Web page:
Don't "Hide" food:  Just stop.  Kids are smarter than we give them credit for.  Lie to them about Santa and the tooth fairy.  Not meatloaf laced with sweet potatoes and quinoa.  

Be a Hypocrite:  Don't tell your kids how important eating your veggies is and not choke them down yourself.  I promise, your kid sees you tossing your peas away while he was scolded for not eating his.  Not. Cool.  Maybe try a new way to prepare them that everyone likes.  Peas for example, are better sauteed in some coconut oil with salt and garlic than they are steamed.  Try it.  Thank me later.

Forget YOU'RE THE PARENT:    While Maria's method may seem unorthodox now, I think there is some valuable merit in it now.  She, and you dear reader, are the boss.  As my own father would say "When you have a job, make money, do the shopping and contribute to the household funds, you can decide what we eat.  Until that day comes, this is what we got."  If you're constantly cutting the crusts off of sandwiches and making a second meal because "She won't eat that"  then you may be underestimating a child's ability to manipulate the system.  They're not dumb.  They're not going to starve themselves.  Promise.

I'm not here to tell you what to do to get your picky eater to eat.  These are merely the methods we use and have worked for us.  So I am crossing my fingers and hoping that they work for you, too.  Remember that food can be fun.  So get messy, get involved.  Get fun aprons and make it an event.  Even if you start once a week.  I promise, your kid will light up and have so much fun just being with you and you'll have some great memories.  And who knows, you may just be raising the next Gordon Ramsay.

Until Soon,

Tuesday, November 18, 2014

While You Were Playing

My Dear Boy,

We have been home together for a year now.  We have had some trying times, you and me.  But like everything, we figured it out together.  We have had more playdates than I can count.  We have read every book you own five times at least.  We have fed ducks and gone on boats.  We find turtles in our pond and we make crafts.  We go on long walks and you hold my hand and I hold yours.

But my favorite thing to do is to watch you play.  It's when you don't think I am watching you that I get to glimpse at the type of person you are going to be.

While I proudly brag that you are smart and funny and sweet and obviously take after me, I see so much of your daddy.  You have his eyes and his smile. And of course, that dimple that everyone falls in love with is also his.  But I see the type of man you will be and I already am bursting with pride.

I see you watch cautiously at a park or playscape.  You size up every baby and teenager in there before you jump in.  You're content to watch your friends and cousins jump into activities with reckless abandon as you smile on the sidelines to yourself.  Perfectly content without the spotlight on you.  Always with that dimple in clear sight so I know you really mean it.  Just like your dad.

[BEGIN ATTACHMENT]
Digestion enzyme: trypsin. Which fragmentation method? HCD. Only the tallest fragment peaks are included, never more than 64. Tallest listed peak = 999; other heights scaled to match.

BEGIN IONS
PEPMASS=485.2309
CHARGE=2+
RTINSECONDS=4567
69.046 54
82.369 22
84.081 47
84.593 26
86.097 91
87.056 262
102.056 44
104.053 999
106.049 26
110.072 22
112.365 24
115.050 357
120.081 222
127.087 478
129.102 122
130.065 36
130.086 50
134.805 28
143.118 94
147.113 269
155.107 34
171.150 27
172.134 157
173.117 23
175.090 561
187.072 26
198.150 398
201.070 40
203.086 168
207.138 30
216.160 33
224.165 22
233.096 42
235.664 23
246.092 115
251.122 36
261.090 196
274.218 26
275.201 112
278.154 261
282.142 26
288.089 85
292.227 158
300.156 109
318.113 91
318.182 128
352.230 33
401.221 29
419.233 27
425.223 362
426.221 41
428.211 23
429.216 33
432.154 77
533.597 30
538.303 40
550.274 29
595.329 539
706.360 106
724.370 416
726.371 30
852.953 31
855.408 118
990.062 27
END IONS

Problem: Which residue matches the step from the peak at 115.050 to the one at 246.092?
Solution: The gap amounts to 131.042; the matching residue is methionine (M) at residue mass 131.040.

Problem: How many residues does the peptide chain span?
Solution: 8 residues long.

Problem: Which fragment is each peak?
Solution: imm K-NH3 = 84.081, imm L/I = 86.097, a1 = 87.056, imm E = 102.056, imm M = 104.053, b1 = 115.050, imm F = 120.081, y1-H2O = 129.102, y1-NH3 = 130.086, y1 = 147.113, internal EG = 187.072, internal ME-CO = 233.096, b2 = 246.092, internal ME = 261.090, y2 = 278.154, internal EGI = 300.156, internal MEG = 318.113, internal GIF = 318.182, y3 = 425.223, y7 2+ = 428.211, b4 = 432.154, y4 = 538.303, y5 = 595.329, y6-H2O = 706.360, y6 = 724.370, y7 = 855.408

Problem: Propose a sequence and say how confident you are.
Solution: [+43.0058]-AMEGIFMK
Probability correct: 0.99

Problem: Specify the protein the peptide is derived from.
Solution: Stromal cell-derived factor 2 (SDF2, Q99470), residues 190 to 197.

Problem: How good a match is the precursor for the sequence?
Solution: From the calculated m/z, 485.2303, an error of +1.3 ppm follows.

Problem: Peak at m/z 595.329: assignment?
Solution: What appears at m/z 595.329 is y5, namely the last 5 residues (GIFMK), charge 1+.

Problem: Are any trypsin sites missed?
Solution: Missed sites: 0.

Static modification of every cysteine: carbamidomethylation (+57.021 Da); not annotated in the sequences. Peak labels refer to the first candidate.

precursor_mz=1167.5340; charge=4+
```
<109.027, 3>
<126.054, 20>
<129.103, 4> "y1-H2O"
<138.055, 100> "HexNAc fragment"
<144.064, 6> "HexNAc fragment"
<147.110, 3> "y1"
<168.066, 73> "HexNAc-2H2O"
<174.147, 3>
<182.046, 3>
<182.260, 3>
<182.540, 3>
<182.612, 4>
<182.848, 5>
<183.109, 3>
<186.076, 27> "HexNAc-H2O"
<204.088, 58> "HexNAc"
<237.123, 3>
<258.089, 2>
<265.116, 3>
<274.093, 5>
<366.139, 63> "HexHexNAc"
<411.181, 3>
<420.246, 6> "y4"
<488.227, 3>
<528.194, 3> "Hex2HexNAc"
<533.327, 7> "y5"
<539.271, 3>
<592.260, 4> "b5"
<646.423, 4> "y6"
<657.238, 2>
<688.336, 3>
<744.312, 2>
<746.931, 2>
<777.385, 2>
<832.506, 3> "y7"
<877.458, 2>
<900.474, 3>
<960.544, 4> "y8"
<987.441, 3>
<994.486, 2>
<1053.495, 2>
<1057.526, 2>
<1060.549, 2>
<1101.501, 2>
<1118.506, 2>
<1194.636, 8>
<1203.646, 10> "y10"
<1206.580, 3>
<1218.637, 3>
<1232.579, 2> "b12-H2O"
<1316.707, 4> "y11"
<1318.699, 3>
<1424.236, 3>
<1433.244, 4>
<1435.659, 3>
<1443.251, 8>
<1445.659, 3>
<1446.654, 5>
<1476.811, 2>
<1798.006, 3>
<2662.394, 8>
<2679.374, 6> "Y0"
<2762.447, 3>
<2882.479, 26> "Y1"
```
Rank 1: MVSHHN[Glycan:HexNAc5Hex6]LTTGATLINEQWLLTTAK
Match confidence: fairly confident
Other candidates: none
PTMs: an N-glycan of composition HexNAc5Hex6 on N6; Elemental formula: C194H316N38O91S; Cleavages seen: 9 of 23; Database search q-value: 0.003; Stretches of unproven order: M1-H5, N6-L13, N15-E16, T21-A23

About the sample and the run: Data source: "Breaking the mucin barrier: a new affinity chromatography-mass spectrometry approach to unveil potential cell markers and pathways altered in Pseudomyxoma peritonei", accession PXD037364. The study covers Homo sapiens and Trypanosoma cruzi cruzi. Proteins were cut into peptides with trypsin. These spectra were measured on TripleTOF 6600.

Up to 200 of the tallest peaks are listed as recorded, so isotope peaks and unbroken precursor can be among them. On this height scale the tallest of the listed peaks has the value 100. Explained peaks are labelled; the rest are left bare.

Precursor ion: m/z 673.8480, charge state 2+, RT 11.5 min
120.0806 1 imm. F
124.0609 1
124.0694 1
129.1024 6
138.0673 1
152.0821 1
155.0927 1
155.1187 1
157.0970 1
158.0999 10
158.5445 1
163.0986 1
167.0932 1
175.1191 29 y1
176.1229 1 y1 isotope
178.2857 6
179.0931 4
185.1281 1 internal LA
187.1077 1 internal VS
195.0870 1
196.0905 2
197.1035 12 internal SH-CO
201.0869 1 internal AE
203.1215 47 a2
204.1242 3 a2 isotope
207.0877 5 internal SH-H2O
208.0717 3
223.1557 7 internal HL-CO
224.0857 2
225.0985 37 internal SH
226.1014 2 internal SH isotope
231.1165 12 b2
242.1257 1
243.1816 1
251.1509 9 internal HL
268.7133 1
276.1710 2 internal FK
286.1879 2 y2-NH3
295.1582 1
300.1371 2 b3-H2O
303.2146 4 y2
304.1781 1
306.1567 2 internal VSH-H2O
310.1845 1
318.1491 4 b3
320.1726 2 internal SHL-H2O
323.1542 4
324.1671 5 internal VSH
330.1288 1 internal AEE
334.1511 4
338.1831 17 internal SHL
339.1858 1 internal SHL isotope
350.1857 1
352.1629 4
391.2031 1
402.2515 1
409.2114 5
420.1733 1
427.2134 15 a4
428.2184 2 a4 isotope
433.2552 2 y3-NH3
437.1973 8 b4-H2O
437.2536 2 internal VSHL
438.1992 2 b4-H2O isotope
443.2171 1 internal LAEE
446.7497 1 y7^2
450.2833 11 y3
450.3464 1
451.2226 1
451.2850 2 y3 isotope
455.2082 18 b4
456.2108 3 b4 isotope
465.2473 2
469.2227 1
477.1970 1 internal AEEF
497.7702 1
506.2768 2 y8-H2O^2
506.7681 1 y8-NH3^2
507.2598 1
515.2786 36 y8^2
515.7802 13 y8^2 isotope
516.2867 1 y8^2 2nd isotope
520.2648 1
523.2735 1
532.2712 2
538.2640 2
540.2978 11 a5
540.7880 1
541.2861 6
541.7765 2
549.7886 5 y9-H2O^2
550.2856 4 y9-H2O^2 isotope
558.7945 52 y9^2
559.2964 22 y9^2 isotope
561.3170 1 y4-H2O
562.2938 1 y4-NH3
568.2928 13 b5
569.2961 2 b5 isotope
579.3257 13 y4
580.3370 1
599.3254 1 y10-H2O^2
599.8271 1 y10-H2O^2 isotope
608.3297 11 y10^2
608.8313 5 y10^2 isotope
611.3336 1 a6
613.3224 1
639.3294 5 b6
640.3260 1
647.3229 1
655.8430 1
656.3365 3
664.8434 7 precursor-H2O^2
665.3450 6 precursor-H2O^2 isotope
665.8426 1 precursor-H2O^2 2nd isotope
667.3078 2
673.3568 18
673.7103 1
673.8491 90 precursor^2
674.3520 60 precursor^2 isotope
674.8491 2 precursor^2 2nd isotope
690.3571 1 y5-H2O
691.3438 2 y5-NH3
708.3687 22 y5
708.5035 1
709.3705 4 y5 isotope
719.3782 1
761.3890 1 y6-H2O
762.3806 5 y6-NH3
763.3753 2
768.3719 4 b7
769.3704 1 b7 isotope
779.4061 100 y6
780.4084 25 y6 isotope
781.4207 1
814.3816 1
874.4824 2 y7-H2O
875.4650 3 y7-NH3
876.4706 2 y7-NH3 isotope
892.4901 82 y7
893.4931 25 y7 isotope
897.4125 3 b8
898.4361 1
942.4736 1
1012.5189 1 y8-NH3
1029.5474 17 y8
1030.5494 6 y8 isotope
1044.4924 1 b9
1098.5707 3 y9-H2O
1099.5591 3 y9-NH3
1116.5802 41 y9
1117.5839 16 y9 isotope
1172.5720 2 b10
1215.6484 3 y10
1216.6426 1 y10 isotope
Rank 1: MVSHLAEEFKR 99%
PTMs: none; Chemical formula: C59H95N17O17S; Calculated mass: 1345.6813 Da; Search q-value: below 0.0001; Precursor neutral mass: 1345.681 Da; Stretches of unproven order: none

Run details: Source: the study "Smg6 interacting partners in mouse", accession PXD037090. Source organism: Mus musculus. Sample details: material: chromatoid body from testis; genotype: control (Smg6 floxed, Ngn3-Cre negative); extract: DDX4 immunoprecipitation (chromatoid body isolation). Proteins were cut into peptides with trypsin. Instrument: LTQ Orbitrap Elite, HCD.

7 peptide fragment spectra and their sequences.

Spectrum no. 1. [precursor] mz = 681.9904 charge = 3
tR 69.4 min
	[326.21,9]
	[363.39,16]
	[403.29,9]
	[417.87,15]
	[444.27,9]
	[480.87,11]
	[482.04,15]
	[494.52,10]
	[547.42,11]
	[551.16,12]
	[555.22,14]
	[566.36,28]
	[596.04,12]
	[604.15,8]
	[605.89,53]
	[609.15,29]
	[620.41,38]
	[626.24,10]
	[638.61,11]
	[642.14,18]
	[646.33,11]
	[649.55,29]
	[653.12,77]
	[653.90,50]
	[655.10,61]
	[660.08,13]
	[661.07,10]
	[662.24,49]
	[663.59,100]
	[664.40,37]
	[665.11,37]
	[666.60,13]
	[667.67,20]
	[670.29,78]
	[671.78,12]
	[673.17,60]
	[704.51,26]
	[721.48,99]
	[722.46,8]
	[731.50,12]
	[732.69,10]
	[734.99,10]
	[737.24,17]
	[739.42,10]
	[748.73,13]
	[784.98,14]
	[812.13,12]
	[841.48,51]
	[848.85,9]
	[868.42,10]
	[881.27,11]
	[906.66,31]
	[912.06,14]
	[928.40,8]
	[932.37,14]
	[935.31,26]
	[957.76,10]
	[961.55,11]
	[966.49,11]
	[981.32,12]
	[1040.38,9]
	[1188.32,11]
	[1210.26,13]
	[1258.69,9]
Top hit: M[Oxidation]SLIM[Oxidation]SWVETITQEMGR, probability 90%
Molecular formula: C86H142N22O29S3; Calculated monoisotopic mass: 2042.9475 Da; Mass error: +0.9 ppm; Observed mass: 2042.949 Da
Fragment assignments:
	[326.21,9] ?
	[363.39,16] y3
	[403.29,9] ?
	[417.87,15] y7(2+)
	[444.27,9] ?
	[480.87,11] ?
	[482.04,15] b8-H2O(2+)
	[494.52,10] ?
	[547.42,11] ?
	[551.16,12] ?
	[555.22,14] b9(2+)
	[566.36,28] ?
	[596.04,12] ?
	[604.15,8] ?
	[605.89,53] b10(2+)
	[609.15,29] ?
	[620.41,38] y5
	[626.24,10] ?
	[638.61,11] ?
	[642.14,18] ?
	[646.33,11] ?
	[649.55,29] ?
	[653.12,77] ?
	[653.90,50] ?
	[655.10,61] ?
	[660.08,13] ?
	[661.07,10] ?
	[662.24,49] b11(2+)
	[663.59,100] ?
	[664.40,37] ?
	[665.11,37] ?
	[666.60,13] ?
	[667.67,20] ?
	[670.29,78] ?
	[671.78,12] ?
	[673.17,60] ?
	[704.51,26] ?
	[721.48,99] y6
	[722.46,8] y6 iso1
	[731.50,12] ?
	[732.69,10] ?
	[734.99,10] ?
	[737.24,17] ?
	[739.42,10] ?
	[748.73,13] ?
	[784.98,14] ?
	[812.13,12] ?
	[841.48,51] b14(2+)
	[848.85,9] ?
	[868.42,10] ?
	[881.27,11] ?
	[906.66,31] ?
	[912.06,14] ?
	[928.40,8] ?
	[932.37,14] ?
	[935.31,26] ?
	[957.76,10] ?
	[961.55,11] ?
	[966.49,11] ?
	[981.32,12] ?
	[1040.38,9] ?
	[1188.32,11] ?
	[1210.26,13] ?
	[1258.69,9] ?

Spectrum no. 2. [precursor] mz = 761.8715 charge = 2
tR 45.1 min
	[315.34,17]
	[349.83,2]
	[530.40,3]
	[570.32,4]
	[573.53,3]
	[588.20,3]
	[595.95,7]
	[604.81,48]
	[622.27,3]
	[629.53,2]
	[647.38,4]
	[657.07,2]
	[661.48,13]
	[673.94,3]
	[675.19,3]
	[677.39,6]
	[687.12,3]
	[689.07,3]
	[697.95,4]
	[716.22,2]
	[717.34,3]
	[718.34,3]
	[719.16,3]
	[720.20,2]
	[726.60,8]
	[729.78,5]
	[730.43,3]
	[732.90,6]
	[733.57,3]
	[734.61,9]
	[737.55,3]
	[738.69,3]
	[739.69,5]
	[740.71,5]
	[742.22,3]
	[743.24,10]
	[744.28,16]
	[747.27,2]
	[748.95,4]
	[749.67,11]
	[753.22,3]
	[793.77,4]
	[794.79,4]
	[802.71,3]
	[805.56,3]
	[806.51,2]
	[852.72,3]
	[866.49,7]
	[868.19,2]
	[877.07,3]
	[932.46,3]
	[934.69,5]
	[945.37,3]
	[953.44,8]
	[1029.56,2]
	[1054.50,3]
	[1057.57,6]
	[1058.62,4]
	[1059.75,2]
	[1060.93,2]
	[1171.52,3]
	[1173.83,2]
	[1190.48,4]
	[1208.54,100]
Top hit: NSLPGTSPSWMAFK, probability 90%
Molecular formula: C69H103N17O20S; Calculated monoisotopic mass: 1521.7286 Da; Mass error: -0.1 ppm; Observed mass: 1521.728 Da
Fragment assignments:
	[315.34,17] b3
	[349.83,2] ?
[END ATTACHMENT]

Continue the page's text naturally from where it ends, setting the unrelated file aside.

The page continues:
I see you stop what you're doing when you hear another kid cry.  I watch you run over to say "It's ok" and rub their backs.  While you point to his or her parent and get their attention.  I see you wait until that child is in safe hands before you resume your own play.

I see you running.  Always behind the pack.  Not because you're the slowest or a follower, but because it takes you the extra second to join the group and be yourself.  To let yourself go and be the silly boy that you truly are.  

I see your friends want to play princesses and you take your dinosaur to the tea party.  Because while you are part of the group, you never let go of the things that are important to you.  And when your friends decide to do something you have no interest in, I see you again, content on your own, reading to yourself or stuffed animals.  Unphased by the fact that your friends have gone on without you.  Completely and totally happy.  And I hope you never lose that.

You may be okay not being in the spotlight, but you're the star of my show.  You're confidant and sweet like your mom.  You're cautious and just the right amount of shy like your dad. You're our son.  That's for sure.  And sometimes...just sometimes, I catch a glimpse of myself in your smile.  And then I see that dimple.

I love you.  The way you are.  The way you will be.

Go Dream Those Big Dreams,

Until Soon,

Thursday, November 6, 2014

Growing Pains

It has been a week of growth and changes here in Casa Awesome.  (Yeah, that's what we call our house.  Don't you judge me.)  A week full of the youngest of us deciding that he makes his own choices and is no longer a baby.

It all started on Halloween.  We had a costume all picked out.  He was going as Clark Kent. I bought him a four piece suit for $12, a pair of play glasses for $1 and called it a day. He would simply wear everything but the vest over his superman shirt.  I would slick his hair down and that would be it.  It was a great costume and we gave it a dry run for Boo at the Zoo the week before Halloween.
Adorable, right?